Diabetic hyperglycaemia activates CaMKII and arrhythmias by O-linked glycosylation

Jeffrey R. Erickson, Laetitia Pereira, Lianguo Wang, Guanghui Han, Amanda Ferguson, Khanha Dao, Ronald J. Copeland, Florin Despa, Gerald W. Hart, Crystal M. Ripplinger, Donald M. Bers

Research output: Contribution to journalArticlepeer-review

468 Scopus citations


Ca2+ /calmodulin-dependent protein kinase II (CaMKII) is an enzyme with important regulatory functions in the heart and brain, and its chronic activation can be pathological. CaMKII activation is seen in heart failure, and can directly induce pathological changes in ion channels, Ca 2+ handling and gene transcription. Here, in human, rat and mouse, we identify a novel mechanism linking CaMKII and hyperglycaemic signalling in diabetes mellitus, which is a key risk factor for heart and neurodegenerative diseases. Acute hyperglycaemia causes covalent modification of CaMKII by O-linked N-acetylglucosamine (O-GlcNAc). O-GlcNAc modification of CaMKII at Ser 279 activates CaMKII autonomously, creating molecular memory even after Ca 2+ concentration declines. O-GlcNAc-modified CaMKII is increased in the heart and brain of diabetic humans and rats. In cardiomyocytes, increased glucose concentration significantly enhances CaMKII-dependent activation of spontaneous sarcoplasmic reticulum Ca2+ release events that can contribute to cardiac mechanical dysfunction and arrhythmias. These effects were prevented by pharmacological inhibition of O-GlcNAc signalling or genetic ablation of CaMKIIδ. In intact perfused hearts, arrhythmias were aggravated by increased glucose concentration through O-GlcNAc- and CaMKII-dependent pathways. In diabetic animals, acute blockade of O-GlcNAc inhibited arrhythmogenesis. Thus, O-GlcNAc modification of CaMKII is a novel signalling event in pathways that may contribute critically to cardiac and neuronal pathophysiology in diabetes and other diseases.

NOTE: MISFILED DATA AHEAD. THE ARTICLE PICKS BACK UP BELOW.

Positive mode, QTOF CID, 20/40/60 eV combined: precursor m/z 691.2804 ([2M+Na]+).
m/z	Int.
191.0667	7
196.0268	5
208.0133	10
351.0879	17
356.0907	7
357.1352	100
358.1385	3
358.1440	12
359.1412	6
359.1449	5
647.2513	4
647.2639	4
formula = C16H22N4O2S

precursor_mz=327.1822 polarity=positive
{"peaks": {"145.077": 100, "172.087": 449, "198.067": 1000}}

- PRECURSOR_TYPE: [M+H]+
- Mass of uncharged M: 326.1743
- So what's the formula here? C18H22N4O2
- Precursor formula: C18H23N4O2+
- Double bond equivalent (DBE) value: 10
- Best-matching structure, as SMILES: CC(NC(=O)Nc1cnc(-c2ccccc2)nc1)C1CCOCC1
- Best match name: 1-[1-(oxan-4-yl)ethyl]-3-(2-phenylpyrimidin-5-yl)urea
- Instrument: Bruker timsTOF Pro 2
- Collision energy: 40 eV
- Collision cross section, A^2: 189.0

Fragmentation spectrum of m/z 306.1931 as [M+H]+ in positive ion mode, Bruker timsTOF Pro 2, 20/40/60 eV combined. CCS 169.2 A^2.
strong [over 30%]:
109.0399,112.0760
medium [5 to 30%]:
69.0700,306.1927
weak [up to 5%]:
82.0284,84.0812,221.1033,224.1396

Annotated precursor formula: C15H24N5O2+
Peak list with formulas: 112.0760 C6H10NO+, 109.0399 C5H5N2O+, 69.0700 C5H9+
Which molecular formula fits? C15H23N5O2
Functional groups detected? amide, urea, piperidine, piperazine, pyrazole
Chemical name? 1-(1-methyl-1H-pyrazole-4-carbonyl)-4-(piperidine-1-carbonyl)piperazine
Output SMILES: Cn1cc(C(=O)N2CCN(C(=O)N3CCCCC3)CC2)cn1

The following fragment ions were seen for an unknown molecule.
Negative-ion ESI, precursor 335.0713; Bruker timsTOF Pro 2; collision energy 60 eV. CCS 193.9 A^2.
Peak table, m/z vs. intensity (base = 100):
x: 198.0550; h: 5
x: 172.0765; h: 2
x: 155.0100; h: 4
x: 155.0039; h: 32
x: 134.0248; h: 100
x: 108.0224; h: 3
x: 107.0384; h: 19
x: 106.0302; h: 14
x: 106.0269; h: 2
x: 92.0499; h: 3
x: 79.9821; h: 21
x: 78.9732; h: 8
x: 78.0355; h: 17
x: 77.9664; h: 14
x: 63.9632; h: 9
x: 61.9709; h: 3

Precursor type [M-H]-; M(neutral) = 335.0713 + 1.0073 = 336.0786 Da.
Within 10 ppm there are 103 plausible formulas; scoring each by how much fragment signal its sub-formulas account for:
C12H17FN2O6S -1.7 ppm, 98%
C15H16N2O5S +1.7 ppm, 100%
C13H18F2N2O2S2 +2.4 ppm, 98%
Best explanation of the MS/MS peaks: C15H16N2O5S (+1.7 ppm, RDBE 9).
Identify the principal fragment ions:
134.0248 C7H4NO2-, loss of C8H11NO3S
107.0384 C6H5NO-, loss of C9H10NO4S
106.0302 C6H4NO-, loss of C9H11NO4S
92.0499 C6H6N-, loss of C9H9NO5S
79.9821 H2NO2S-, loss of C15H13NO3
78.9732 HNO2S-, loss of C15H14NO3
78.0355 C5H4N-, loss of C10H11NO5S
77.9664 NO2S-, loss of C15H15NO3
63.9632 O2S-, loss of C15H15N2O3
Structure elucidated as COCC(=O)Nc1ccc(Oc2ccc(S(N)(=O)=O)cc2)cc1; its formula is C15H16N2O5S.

Original languageEnglish
Pages (from-to)372-376
Number of pages5
Issue number7471
StatePublished - 2013

Bibliographical note

Funding Information:
Acknowledgements We thank Y. Hayashi for providing initial Camui samples, H. Schulman for helpful discussions, K. Margulies for human heart samples, L.-W. Jin, M. Melara and the University of California, Davis Alzheimer’s Disease Center (NIH-P30AG010129) for human brain samples, and J. H. Brown for providing CaMKIId-knockout mice. We thank Pfizer, Inc. for the gift of a breeding pair of HIP rats to F.D. This work was supported by American Heart Association 13SDG14680072 and National Institutes of Health (NIH) T32HL86350 (J.R.E.); NIH 1R01HL118474-01A1, NSF CBET 1133339, ADA 1-13-IN-70 and AHA 13GRNT16470034 (F.D.); NIH R01DK61671 and P01HL107153 (G.W.H.); NIH R01HL111600 (C.M.R.); NIH P01HL080101, R37HL30077 and Fondation Leducq Transatlantic CaMKII Alliance (D.M.B.). G.W.H. receives a share of royalty on sales of the CTD 110.6 antibody, which are managed by Johns Hopkins University.

ASJC Scopus subject areas

  • General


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